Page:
It should be no surprise that the Bay Area has plenty of food vendors and restaurants that serve egg waffles. After all, the Bay Area has the largest number of residents that are from Hong Kong according to the census bureau, and it’s the only major metropolitan area with multiple Chinatowns where Cantonese is the lingua franca.

雞蛋仔 at Hong Kong Snack House

雞蛋仔 at Hong Kong Snack House

If you live in the East Bay (around Oakland and Berkeley), like I do, there are a number of options for one to get a taste of an egg waffle. Probably my favorite is the aptly named Hong Kong Snack House in the Pacific East Mall. The tiny store is very reminiscent of a Hong Kong street stall and serve nicely cooked, if slightly underdone, egg waffles. In Oakland Chinatown there are a number of options. If you are on the go, there is the Quickly on 10th Street that can satisfy your on the go craving for both boba and egg waffles. However, if you rather have it at a sit down restaurant, you can go to one of several Hong Kong style cafes/cha chaan tengs like the more upscale Shooting Star Cafe or the more bare bones Yummy Guide.

雞蛋仔 at Creations Dessert House

雞蛋仔 at Creations Dessert House

The city and the Peninsula are not left wanting either. Just the other day my friends and I went to Creations Dessert House in the Richmond where they served perfectly crispy, if oddly misshapen egg waffles. There is also the 4 location chain called Eggettes where egg waffles are their raison d’être. Not to be left out is the well reviewed Kowlooon Tong Dessert Cafe. And if you want a feel of being on a crowded street in Hong Kong, there is Dessert Republic in downtown San Mateo.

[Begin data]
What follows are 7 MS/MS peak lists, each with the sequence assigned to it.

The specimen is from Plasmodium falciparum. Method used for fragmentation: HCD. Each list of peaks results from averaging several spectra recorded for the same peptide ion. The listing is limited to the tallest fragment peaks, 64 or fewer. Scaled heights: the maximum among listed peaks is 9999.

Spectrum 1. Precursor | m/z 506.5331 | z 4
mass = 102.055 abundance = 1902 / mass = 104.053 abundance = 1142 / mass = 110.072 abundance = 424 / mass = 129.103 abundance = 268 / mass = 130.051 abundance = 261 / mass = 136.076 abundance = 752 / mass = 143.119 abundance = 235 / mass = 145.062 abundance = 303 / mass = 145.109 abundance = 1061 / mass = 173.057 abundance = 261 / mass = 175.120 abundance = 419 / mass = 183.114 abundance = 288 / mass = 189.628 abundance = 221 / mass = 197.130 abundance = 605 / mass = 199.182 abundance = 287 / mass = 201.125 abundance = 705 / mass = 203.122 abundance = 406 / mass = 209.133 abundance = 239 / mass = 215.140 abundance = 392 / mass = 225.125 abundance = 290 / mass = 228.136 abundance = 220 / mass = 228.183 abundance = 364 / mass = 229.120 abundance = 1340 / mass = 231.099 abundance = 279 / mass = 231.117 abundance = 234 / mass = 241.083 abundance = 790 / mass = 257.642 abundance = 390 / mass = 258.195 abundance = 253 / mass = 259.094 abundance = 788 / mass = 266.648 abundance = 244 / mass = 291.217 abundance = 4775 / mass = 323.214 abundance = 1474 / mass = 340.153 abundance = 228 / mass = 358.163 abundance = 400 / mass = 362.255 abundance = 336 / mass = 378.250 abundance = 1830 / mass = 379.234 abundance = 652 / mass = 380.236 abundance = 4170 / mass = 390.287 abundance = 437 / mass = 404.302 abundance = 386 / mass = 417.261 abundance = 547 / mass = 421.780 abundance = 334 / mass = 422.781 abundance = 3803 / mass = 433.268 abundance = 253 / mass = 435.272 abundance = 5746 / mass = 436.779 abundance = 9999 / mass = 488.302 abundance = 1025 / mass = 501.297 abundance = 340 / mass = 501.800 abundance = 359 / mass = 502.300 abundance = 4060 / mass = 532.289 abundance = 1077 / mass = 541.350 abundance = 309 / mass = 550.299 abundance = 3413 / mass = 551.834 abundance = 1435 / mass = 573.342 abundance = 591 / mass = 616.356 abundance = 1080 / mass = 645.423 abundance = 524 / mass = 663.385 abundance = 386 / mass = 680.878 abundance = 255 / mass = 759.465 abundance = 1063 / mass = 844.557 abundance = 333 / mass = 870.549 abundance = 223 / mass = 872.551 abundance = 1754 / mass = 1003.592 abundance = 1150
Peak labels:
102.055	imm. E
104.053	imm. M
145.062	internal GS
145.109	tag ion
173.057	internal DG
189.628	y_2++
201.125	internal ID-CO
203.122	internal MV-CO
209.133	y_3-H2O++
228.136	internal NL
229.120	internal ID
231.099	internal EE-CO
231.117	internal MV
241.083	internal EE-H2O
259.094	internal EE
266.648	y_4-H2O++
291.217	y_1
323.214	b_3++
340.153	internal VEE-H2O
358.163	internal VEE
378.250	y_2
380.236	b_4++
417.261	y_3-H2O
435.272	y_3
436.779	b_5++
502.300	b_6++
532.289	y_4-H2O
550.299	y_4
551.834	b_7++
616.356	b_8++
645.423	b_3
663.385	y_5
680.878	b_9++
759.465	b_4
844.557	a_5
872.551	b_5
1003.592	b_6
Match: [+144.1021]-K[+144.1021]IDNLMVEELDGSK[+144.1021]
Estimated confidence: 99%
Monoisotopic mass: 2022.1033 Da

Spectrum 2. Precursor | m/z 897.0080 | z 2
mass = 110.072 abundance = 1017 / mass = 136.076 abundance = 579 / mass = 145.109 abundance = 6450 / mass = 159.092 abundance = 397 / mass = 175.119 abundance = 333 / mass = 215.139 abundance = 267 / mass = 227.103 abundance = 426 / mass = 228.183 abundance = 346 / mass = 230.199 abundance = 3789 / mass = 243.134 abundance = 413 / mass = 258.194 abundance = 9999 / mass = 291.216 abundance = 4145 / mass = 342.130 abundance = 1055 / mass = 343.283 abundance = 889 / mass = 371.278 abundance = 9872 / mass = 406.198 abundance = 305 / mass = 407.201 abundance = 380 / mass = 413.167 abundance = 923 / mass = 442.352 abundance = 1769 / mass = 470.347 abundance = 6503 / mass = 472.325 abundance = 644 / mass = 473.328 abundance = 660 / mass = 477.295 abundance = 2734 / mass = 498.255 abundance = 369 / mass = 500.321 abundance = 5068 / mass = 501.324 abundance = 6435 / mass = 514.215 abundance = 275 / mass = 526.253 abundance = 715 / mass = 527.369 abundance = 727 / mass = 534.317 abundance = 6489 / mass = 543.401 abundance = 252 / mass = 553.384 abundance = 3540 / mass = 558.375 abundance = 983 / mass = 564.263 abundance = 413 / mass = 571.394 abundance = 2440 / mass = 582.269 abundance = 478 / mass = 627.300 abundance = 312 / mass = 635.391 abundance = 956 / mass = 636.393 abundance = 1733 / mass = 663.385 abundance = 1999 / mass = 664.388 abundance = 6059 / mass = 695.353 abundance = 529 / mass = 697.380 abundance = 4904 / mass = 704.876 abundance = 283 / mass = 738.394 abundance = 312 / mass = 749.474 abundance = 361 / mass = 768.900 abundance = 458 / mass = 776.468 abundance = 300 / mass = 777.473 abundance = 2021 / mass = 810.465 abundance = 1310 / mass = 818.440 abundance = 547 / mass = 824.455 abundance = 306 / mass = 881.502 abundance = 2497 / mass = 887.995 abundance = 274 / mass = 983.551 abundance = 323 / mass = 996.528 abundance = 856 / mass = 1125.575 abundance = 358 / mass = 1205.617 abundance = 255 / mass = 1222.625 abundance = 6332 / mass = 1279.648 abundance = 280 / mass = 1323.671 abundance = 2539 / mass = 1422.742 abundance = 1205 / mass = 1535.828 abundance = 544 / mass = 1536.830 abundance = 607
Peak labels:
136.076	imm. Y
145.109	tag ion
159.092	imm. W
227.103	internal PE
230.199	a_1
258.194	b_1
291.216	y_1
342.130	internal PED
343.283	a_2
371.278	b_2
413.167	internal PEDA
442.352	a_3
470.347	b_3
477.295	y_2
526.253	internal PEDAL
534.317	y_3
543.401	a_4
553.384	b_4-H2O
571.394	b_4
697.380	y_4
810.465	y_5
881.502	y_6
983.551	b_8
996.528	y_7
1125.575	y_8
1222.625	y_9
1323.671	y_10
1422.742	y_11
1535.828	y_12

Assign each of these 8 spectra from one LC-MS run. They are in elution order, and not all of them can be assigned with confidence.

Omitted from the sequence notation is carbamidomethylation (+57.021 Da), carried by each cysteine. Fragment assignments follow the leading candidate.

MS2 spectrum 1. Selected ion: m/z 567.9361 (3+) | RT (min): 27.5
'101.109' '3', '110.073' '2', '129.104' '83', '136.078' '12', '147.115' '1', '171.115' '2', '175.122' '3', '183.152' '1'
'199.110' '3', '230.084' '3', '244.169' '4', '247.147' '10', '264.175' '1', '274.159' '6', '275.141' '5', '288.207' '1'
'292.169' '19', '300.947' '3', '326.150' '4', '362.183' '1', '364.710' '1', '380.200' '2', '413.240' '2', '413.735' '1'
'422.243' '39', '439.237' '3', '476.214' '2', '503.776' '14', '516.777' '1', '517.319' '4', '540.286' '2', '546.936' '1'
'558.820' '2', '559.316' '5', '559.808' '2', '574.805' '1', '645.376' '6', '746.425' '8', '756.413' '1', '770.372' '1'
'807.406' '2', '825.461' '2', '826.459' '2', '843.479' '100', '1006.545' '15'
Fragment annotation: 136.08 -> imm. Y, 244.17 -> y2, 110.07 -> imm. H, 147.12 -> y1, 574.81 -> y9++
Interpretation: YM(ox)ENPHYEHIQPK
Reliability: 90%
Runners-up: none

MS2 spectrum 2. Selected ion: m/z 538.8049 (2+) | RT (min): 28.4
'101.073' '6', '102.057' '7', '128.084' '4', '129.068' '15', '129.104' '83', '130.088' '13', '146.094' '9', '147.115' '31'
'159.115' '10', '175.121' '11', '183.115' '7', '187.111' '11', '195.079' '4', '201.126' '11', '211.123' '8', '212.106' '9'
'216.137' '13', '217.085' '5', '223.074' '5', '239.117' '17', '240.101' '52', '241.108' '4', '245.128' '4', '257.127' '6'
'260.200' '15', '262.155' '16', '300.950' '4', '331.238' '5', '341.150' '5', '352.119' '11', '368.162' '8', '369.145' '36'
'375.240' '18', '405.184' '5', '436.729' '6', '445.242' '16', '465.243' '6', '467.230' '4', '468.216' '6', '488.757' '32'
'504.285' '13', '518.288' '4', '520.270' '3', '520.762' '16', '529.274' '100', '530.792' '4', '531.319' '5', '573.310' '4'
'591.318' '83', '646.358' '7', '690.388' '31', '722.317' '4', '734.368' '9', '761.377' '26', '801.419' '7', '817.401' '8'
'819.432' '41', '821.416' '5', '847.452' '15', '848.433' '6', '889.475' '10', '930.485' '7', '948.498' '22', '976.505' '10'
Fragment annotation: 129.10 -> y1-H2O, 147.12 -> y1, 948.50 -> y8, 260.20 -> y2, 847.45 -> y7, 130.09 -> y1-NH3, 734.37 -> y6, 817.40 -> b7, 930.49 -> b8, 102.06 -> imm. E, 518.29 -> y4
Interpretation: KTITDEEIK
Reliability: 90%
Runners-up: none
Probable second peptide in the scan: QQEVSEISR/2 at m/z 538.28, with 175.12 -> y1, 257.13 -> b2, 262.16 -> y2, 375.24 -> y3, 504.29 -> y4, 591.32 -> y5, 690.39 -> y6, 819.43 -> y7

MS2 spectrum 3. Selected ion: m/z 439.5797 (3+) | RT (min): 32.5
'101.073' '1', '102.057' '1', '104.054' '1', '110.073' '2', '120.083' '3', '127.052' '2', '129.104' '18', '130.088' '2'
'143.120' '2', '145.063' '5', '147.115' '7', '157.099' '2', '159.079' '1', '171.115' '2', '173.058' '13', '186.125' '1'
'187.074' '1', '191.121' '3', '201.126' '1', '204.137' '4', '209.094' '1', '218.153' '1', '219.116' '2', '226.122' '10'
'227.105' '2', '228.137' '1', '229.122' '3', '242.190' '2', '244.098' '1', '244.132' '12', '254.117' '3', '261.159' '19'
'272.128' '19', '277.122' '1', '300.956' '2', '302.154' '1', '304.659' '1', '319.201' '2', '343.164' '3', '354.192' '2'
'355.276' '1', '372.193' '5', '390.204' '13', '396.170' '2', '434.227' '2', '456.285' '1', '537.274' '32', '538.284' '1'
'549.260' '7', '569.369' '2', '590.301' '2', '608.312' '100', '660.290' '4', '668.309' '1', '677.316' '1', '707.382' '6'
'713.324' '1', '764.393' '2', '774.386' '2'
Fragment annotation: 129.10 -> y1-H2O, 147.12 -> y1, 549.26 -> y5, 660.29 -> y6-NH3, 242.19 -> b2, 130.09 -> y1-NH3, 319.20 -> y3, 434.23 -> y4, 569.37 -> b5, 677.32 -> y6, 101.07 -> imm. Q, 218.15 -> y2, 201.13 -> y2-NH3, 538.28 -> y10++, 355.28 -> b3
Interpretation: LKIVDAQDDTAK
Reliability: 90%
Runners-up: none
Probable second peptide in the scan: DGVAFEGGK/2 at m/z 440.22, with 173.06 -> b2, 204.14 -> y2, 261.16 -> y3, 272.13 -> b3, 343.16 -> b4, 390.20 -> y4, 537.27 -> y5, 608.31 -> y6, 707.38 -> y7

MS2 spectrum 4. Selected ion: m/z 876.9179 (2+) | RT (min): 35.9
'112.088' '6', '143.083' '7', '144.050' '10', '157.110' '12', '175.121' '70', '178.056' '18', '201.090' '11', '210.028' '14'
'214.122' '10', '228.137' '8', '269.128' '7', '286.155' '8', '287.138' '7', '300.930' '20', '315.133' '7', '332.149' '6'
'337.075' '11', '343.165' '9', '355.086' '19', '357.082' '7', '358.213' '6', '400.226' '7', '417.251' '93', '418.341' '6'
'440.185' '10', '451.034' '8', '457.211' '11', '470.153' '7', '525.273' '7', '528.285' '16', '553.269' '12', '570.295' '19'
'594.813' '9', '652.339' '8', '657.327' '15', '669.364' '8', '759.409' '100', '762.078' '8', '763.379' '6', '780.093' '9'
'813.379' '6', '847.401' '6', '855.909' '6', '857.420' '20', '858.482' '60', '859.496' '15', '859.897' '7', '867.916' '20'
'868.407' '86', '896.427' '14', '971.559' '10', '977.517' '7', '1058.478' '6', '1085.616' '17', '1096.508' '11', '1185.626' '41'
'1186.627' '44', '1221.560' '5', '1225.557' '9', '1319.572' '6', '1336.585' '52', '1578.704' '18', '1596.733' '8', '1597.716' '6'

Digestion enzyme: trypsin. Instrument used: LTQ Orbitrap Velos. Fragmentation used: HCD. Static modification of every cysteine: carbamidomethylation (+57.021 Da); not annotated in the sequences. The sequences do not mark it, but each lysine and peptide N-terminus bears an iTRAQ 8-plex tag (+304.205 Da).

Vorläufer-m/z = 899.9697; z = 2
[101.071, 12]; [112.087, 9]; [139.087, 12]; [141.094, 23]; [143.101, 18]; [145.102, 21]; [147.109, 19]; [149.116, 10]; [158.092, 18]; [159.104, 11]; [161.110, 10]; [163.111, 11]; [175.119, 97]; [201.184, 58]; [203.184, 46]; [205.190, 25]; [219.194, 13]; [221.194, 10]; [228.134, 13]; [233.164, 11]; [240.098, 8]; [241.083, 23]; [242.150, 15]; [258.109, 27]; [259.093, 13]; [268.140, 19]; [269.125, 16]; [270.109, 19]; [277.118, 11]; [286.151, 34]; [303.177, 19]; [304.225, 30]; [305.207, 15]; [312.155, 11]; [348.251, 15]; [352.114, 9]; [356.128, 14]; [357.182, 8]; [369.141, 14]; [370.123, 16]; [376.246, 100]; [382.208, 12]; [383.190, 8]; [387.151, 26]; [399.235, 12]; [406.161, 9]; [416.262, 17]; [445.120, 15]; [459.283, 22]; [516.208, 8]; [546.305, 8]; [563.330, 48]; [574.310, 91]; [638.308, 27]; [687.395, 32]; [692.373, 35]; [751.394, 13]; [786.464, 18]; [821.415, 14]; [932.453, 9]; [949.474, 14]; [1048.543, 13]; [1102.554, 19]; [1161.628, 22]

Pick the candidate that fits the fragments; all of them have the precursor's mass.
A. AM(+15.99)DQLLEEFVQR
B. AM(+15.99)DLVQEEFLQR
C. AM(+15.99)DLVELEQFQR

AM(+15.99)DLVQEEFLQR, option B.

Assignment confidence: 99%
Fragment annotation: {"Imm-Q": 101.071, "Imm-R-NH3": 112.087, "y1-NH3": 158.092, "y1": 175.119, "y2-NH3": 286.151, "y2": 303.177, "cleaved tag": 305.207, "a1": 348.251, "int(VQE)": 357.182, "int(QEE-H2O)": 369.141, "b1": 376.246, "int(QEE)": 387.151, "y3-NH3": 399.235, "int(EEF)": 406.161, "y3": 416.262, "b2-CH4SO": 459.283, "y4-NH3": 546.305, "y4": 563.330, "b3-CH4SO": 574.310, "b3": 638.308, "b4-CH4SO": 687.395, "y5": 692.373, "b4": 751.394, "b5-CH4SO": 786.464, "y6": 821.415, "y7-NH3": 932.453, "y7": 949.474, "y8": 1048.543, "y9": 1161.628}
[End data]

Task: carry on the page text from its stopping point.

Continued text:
Los Angeles

雞蛋仔 at Tasty Garden in Westminster

雞蛋仔 at Tasty Garden in Westminster

To eat an egg waffle in Los Angeles, one will have to do what they have to do to eat any other amazing authentic Chinese food item: drive to the San Gabriel Valley. Once you are in the SGV, however, the number of options are numerous. A vast number of Hong Kong style cafes/cha chaan tengs have them, so you can get your fill at places like Tasty Garden in Alhambra and Monterey Park, Cafe Spot in Alhambra, and Tasty Station in Rowland Heights. Don’t need a meal and just prefer desserts or snacks? Tea and dessert places like Puffect in Walnut and Fresh Roast in Alhambra.

If you prefer not to drive in the SGV, not all is lost. Tasty Garden also has locations in Irvine and Westminster, though I prefer the egg waffles at the Westminster location. And while I haven’t tried the egg waffles at Phoenix, they do offer them at their locations in Gardena and Garden Grove.


Outside of the Bay Area and Los Angeles, egg waffles are a little harder to find in the United States. While there was an “egg cake lady” named Cecilia Tam that sold bits of egg waffles in New York City during the 80s and 90s, there is little presence of the egg waffles now. You still, however, can get them in Boston at a little stall in Chinatown. In San Diego, one can find them at E + Drink, which is interesting given that the place is mostly Taiwanese (albeit Hong Kong style dessert places in the Bay Area often serve boba instead of Hong Kong style milk tea).

But no matter where I have an egg waffle, eating one just brings me a sense of warmth and comfort. It’s the ultimate snack, a perfect way to finish a busy day of work or a nice bonus to a birthday celebration with friends. In fact, I wish I was eating one right now.